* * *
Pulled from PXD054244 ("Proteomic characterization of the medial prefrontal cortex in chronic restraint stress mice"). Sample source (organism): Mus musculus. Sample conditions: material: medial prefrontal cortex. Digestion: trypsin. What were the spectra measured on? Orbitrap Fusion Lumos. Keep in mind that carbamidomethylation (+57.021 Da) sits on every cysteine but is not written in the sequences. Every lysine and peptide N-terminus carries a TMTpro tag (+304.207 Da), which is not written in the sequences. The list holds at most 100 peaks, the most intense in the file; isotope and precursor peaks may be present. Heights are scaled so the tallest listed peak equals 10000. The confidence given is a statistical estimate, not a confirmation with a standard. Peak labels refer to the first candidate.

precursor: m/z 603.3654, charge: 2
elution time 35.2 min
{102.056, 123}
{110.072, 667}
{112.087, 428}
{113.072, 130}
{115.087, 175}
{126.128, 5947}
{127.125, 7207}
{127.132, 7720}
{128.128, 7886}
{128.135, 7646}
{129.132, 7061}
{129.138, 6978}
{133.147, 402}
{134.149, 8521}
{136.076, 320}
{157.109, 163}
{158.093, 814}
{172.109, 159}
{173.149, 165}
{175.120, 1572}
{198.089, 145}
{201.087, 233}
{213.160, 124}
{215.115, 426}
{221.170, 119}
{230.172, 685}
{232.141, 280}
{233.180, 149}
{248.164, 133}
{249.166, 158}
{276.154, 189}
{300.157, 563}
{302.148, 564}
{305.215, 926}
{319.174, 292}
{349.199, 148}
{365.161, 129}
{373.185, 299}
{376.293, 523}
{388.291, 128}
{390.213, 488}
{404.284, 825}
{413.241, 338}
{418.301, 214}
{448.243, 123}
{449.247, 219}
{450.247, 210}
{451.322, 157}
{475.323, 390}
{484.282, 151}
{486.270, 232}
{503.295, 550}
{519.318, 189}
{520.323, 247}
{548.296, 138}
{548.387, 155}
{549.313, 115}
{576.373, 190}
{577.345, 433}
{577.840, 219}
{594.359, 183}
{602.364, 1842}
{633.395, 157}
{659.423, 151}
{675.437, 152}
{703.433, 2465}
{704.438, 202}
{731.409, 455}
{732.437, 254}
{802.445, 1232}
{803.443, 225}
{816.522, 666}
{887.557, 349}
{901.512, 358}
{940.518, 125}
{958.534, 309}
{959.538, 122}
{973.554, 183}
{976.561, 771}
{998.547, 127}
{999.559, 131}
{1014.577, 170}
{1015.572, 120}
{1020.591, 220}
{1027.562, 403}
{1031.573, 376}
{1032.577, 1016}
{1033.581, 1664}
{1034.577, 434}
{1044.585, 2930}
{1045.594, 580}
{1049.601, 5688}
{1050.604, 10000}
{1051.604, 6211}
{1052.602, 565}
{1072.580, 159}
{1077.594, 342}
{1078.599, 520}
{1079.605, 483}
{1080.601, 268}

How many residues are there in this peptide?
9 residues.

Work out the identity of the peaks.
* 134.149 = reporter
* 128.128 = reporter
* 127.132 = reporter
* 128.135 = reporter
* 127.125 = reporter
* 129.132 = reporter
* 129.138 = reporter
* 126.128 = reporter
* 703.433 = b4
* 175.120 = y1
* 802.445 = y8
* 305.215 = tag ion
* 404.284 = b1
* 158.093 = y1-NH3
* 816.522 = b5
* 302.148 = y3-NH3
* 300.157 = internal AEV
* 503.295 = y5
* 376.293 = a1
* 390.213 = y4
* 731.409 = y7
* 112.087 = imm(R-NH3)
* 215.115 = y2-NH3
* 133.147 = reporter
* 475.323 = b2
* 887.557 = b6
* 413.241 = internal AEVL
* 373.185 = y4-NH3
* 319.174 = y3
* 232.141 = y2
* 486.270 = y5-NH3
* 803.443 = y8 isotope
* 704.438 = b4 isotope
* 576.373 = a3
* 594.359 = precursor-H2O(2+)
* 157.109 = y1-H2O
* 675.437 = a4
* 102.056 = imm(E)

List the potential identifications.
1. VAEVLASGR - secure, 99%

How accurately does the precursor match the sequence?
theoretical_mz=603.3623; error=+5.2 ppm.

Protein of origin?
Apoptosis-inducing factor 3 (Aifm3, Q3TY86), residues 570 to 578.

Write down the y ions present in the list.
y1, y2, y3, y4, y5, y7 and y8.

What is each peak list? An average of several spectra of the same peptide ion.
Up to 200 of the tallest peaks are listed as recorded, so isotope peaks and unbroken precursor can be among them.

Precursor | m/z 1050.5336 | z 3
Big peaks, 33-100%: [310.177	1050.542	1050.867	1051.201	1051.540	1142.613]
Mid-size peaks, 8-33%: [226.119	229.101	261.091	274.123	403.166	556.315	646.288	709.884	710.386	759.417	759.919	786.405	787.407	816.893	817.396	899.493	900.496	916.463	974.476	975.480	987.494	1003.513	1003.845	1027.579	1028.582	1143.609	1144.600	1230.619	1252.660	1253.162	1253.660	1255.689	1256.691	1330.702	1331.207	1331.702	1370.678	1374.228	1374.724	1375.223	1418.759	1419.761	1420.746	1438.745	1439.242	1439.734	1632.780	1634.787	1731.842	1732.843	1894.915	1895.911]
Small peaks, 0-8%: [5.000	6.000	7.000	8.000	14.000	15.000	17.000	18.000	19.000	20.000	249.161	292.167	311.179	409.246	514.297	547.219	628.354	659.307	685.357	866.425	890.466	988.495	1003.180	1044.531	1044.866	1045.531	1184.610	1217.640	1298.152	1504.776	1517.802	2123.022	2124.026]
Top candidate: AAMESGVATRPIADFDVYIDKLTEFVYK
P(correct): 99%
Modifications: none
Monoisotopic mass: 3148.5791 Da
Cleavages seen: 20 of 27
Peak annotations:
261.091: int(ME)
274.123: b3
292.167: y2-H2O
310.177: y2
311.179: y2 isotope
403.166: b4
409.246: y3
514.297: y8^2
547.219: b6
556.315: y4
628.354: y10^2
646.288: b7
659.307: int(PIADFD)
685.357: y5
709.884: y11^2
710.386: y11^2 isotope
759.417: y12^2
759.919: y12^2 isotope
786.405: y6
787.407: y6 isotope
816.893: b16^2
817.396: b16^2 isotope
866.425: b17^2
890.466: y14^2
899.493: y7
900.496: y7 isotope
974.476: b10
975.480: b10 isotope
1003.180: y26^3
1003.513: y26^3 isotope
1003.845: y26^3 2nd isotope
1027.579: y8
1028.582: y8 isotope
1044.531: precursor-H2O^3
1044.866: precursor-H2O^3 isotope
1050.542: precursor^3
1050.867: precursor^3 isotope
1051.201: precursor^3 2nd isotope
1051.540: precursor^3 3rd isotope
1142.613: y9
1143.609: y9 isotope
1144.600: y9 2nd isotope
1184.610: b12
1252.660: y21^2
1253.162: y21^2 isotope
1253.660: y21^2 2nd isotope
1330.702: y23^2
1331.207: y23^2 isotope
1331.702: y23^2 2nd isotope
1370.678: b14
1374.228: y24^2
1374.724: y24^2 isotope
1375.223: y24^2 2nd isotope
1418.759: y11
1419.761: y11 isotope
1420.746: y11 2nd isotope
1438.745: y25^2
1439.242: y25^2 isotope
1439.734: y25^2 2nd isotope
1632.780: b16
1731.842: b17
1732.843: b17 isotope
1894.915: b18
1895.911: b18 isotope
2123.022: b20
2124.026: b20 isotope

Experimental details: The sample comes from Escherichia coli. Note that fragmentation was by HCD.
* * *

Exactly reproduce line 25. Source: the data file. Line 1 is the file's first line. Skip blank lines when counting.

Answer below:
{201.087, 233}